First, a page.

Adobe Premiere CC Hardware Performance Guide

Gear & App Reviews August 27th 2013 7:54 AM 5 Comments

Article Overview

When it comes to building a computer for applications such as Adobe Premiere CC, we always run into a lot of questions. Is having two CPUs that much better than one? Is a professional workstation graphics card that much better than a high-end gaming graphics card? In this article, we put these hardware solutions to the test in our real world Adobe Premiere CC benchmark simulations.

We are going to test Adobe Premiere CC performance and hardware configurations between two of our machines, Thor and Hulk. (yes, we do like to name our high-end machines after Marvel Characters). Hulk, our Dual CPU Xeon build, was recently made possible with the help of our friends at Newegg; you can view the build in our article, Dual Xeon Benchmark Build with Newegg. Our goal for this test is to determine whether an overclocked single CPU build can compete with a dual CPU Xeon build. In addition, we also want to compare graphics cards in order to determine if the EVGA GeForce GTX 680, a gaming graphics card, can compete with the PNY Quadro 4000 Workstation Video Card, a mid tier workstation video card.

Watch the Video of the Adobe Premiere Performance Testing:

As a quick note, I recorded this video at the same time as the Lightroom Performance Guide video which means I often accidentally said the word “core” instead of “CPU.” Please forgive the oversight.

Music: “Aerials” from Lights & Motion “Reanimation” (Deep Elm)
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THOR Specifications

THOR

HULK Specifications

HULK

Pre-Testing Expectations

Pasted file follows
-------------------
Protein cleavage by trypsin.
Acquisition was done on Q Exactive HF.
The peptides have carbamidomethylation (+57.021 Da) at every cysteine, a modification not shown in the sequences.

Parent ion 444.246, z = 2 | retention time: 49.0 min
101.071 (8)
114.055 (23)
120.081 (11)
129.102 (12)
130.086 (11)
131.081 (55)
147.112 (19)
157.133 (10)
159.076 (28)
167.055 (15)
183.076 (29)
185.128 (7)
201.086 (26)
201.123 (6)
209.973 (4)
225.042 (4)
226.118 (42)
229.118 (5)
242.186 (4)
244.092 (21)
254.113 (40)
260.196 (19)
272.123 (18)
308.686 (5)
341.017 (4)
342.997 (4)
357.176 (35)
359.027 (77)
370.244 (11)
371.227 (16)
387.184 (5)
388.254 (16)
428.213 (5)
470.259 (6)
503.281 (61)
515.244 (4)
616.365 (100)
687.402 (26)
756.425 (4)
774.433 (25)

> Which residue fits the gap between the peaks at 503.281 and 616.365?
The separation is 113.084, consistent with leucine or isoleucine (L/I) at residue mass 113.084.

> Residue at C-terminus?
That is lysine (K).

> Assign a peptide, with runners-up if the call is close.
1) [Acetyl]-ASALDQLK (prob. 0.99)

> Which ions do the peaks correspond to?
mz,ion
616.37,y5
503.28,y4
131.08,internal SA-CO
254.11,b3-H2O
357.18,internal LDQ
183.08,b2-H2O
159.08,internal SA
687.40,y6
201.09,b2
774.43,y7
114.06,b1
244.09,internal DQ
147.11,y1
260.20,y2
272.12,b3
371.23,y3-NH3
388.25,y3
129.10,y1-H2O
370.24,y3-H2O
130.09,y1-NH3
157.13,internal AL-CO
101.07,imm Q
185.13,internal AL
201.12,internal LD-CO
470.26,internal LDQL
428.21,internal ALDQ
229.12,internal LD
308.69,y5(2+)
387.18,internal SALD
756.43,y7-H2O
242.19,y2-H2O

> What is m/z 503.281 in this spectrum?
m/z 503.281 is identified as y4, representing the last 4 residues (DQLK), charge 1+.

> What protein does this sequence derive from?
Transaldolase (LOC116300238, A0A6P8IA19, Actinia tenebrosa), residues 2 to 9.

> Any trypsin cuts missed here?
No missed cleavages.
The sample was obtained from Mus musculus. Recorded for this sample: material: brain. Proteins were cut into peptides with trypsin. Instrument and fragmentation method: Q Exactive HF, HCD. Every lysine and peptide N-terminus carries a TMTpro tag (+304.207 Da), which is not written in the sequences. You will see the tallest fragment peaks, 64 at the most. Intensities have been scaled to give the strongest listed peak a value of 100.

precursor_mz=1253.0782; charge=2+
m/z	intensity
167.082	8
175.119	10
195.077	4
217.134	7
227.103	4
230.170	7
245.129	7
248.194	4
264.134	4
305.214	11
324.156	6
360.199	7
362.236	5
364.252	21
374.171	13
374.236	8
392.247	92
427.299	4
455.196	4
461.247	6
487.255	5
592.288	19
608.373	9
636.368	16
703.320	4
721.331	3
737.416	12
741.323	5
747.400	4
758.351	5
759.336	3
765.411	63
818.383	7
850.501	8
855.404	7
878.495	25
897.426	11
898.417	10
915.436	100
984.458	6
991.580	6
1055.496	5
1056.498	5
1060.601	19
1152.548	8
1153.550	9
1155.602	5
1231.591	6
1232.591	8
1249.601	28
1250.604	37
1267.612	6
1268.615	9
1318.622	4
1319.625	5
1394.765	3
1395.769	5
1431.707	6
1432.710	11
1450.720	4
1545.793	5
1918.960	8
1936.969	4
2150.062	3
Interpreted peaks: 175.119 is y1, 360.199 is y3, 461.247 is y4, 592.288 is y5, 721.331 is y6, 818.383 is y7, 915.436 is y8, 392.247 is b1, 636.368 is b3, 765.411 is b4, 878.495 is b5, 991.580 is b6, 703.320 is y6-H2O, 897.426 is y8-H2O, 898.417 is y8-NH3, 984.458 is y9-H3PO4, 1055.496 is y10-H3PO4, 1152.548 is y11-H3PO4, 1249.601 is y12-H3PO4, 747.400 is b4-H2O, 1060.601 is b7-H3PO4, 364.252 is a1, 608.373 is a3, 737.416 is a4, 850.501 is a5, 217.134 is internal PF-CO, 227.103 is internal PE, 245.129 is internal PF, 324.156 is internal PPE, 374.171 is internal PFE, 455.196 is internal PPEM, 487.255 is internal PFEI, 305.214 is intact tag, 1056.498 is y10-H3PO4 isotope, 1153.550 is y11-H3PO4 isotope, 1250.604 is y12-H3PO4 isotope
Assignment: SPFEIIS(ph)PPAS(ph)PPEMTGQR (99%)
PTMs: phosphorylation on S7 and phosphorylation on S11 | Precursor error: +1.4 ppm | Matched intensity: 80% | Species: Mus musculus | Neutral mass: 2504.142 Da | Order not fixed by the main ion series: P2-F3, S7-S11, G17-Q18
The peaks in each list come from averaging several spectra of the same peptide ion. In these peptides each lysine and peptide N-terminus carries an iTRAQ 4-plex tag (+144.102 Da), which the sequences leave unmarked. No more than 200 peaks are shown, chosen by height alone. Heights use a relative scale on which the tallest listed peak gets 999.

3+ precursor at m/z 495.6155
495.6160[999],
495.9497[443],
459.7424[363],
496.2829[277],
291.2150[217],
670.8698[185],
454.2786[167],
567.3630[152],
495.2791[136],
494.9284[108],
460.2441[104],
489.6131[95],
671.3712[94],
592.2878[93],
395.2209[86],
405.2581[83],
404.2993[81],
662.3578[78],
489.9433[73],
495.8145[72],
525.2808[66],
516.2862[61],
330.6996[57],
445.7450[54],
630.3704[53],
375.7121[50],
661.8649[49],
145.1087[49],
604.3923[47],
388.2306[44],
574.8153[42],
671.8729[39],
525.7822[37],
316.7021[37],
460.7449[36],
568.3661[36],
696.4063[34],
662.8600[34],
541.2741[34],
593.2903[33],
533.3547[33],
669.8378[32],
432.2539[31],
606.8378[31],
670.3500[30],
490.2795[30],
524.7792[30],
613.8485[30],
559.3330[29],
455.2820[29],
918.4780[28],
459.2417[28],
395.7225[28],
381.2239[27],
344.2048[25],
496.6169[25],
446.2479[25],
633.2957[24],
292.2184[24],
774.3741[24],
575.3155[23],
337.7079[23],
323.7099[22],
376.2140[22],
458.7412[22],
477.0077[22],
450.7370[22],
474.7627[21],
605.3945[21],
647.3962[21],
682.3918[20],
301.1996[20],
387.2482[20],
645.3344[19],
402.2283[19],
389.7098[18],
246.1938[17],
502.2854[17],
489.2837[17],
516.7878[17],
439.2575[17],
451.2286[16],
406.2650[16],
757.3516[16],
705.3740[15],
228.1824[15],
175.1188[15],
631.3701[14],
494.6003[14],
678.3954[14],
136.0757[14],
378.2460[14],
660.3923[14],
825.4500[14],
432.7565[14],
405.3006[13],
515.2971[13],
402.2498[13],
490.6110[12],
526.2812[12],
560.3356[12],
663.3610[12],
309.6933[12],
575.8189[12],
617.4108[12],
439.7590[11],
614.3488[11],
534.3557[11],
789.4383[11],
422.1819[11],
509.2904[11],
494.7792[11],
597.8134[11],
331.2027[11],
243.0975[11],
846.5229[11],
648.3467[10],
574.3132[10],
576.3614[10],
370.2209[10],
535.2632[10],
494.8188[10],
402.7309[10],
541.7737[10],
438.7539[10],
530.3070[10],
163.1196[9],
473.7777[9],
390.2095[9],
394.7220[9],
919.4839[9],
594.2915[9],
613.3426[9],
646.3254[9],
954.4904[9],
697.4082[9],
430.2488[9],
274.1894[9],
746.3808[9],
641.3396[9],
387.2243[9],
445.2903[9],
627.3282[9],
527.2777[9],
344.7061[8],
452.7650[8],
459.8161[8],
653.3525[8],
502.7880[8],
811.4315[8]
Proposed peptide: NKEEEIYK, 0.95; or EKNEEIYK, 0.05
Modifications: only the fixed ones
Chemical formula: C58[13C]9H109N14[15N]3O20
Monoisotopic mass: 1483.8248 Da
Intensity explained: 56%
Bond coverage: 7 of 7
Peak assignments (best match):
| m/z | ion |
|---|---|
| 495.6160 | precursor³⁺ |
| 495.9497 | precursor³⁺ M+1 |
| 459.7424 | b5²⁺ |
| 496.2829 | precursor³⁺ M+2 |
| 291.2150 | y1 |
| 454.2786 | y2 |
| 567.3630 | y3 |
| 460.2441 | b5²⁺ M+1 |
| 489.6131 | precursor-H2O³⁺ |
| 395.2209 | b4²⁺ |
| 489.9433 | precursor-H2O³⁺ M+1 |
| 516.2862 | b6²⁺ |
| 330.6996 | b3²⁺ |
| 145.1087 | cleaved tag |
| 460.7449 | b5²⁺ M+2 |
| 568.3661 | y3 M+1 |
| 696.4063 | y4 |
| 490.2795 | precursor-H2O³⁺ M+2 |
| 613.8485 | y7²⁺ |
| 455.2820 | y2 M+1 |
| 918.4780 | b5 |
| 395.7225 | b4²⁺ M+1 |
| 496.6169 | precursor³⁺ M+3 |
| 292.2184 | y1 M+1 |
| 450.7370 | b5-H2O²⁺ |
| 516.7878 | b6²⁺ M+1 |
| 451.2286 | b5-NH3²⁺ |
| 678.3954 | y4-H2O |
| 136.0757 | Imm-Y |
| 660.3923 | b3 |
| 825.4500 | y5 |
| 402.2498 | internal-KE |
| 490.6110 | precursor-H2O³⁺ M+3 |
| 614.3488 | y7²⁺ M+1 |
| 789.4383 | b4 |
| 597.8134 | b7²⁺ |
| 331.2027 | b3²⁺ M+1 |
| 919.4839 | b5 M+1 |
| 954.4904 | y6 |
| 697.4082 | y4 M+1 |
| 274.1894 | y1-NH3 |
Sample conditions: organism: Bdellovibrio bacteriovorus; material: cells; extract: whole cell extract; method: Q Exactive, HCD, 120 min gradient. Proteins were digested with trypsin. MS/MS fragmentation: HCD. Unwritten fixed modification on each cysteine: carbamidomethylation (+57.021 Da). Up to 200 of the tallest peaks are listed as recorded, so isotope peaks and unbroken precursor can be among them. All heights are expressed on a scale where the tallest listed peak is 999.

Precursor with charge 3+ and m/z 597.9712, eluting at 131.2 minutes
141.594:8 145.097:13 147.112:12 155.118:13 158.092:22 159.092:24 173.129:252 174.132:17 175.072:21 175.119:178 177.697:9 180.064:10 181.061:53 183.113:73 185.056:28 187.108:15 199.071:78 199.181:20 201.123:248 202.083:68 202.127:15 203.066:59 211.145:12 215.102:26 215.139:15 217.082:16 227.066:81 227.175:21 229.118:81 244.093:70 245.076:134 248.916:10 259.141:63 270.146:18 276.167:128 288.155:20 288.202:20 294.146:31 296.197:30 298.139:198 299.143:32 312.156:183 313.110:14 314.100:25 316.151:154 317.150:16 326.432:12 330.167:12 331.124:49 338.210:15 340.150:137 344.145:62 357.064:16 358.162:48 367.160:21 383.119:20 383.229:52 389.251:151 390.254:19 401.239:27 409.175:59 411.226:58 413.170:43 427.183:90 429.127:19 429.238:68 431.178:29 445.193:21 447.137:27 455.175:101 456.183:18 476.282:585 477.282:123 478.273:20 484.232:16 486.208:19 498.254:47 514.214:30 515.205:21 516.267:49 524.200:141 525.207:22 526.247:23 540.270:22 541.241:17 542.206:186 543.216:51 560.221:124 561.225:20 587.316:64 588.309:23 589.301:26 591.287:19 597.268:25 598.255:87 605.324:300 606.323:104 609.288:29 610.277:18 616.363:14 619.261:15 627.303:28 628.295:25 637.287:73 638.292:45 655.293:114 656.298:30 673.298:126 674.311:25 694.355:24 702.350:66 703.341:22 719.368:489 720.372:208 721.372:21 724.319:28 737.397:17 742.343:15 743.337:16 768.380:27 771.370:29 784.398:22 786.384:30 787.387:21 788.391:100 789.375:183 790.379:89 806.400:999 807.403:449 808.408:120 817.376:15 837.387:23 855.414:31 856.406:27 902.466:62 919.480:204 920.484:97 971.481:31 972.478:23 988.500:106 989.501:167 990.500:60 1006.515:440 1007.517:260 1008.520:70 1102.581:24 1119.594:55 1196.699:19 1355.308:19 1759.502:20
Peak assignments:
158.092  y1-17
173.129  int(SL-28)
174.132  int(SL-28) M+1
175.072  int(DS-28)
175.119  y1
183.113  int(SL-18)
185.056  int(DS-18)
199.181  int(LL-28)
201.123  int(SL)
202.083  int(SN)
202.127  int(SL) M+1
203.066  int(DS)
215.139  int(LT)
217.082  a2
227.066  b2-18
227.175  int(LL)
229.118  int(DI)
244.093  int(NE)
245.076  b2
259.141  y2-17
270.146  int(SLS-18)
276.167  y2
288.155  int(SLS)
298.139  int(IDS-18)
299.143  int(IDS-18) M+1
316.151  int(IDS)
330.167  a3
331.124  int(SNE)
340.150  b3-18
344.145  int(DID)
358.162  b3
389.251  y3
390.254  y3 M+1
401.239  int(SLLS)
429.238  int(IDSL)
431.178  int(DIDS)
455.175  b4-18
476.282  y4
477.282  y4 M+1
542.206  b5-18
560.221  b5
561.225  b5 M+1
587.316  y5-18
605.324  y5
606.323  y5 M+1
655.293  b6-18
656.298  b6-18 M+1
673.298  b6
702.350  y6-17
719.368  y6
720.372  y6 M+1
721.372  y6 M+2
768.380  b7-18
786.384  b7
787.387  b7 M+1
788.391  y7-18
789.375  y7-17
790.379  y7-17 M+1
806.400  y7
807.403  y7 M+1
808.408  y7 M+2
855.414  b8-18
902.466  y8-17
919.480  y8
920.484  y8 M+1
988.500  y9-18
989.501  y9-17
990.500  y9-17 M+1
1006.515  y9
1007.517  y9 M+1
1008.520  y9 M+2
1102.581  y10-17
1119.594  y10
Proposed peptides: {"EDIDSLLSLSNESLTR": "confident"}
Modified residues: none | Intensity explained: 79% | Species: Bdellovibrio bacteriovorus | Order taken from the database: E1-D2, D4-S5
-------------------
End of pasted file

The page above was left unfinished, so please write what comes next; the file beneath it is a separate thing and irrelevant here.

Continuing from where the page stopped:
While gaming cards don’t have optimized drivers for workstation graphics, they do often feature more raw processing power and quicker clock speeds. We expected that the EVGA GeForce 680 GTX would perform well, but not quite as well as the PNY Quadro 4000 with its optimized drivers.

Testing Procedures

On our desktop workstation, we created a Premiere project and loaded it with four 1080p DSLR video clips fitted into a single frame as shown below. We applied various processor intensive effects to each clip. We then saved out our project file and loaded the same project onto all test machines. For each test and machine, we played the videos back at 100% resolution in the default work space, attempted real time effects editing and rendered out the project sequence on each machine. We recorded the times for each test and machine setup, completing each test three times to guarantee accuracy.

Test Procedure

Test 1 : Real-time Playback Results

For our first test, we set the standard real-time playback at 100% preview resolution and played back the file within the default work space.

On Thor, our overclocked single CPU build, we noted that with both the Geforce GTX 680 and PNY Quadro 4000 video cards loaded, the real-time playback stuttered quite a bit throughout the sequence.

On Hulk, our dual CPU Xeon build, we noted that with both the Geforce GTX 680 and PNY Quadro 4000 video cards loaded, the real-time playback stuttered a bit, but was significantly smoother than what we saw on Thor.

While the graphic card performance appeared to be virtually identical on each machine, the dual CPU setup in Hulk was clearly more effective over Thor’s overclocked single CPU.

Test 2 : Real-time Curve Adjustments Results

For our second test, during real-time playback at 100% preview resolution we made adjustments to the exact same curve effect on the upper left video within each project file to see how real-time adjustments affect playback.

On Thor (overclocked single CPU) we noted that making adjustments to the curve layer completely stalled the real-time playback while using both the Geforce GTX 680 and PNY Quadro 4000 video cards.

On Hulk (dual CPU build) the real-time playback on both the Geforce GTX 680 and PNY Quadro 4000 video cards stuttered a bit but did not stall like it did on the Thor build. We were able to successfully modify the curve in real-time.